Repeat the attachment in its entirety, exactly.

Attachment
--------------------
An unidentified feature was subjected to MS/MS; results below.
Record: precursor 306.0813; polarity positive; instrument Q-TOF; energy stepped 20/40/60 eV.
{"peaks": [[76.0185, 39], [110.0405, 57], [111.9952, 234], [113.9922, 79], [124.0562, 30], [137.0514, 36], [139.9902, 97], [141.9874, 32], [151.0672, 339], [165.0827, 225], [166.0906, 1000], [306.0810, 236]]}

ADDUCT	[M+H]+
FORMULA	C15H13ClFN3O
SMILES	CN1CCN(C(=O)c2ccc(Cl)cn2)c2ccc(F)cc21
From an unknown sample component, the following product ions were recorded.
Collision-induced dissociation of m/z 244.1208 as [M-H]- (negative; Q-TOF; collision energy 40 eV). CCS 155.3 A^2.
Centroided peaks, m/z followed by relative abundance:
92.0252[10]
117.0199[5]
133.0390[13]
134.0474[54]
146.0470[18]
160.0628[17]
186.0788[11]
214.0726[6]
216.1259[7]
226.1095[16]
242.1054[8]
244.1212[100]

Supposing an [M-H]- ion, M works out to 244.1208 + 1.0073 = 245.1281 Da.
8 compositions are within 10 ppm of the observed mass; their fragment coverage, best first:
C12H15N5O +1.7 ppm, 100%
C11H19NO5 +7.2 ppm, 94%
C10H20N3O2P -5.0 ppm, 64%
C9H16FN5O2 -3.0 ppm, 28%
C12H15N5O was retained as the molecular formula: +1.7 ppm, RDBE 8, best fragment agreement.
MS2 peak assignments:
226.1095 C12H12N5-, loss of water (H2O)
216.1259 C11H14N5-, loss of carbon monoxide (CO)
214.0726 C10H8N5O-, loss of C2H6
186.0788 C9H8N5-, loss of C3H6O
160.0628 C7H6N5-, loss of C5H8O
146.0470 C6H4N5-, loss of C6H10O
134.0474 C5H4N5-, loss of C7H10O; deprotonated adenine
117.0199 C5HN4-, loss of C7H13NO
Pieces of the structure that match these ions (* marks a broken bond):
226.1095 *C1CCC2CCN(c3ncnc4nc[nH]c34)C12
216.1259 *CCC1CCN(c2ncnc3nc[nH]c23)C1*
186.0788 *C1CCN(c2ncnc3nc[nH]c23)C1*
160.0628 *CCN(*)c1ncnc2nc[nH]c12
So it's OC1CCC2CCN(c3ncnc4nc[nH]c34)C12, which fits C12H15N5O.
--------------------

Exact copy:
An unidentified feature was subjected to MS/MS; results below.
Record: precursor 306.0813; polarity positive; instrument Q-TOF; energy stepped 20/40/60 eV.
{"peaks": [[76.0185, 39], [110.0405, 57], [111.9952, 234], [113.9922, 79], [124.0562, 30], [137.0514, 36], [139.9902, 97], [141.9874, 32], [151.0672, 339], [165.0827, 225], [166.0906, 1000], [306.0810, 236]]}

ADDUCT	[M+H]+
FORMULA	C15H13ClFN3O
SMILES	CN1CCN(C(=O)c2ccc(Cl)cn2)c2ccc(F)cc21
From an unknown sample component, the following product ions were recorded.
Collision-induced dissociation of m/z 244.1208 as [M-H]- (negative; Q-TOF; collision energy 40 eV). CCS 155.3 A^2.
Centroided peaks, m/z followed by relative abundance:
92.0252[10]
117.0199[5]
133.0390[13]
134.0474[54]
146.0470[18]
160.0628[17]
186.0788[11]
214.0726[6]
216.1259[7]
226.1095[16]
242.1054[8]
244.1212[100]

Supposing an [M-H]- ion, M works out to 244.1208 + 1.0073 = 245.1281 Da.
8 compositions are within 10 ppm of the observed mass; their fragment coverage, best first:
C12H15N5O +1.7 ppm, 100%
C11H19NO5 +7.2 ppm, 94%
C10H20N3O2P -5.0 ppm, 64%
C9H16FN5O2 -3.0 ppm, 28%
C12H15N5O was retained as the molecular formula: +1.7 ppm, RDBE 8, best fragment agreement.
MS2 peak assignments:
226.1095 C12H12N5-, loss of water (H2O)
216.1259 C11H14N5-, loss of carbon monoxide (CO)
214.0726 C10H8N5O-, loss of C2H6
186.0788 C9H8N5-, loss of C3H6O
160.0628 C7H6N5-, loss of C5H8O
146.0470 C6H4N5-, loss of C6H10O
134.0474 C5H4N5-, loss of C7H10O; deprotonated adenine
117.0199 C5HN4-, loss of C7H13NO
Pieces of the structure that match these ions (* marks a broken bond):
226.1095 *C1CCC2CCN(c3ncnc4nc[nH]c34)C12
216.1259 *CCC1CCN(c2ncnc3nc[nH]c23)C1*
186.0788 *C1CCN(c2ncnc3nc[nH]c23)C1*
160.0628 *CCN(*)c1ncnc2nc[nH]c12
So it's OC1CCC2CCN(c3ncnc4nc[nH]c34)C12, which fits C12H15N5O.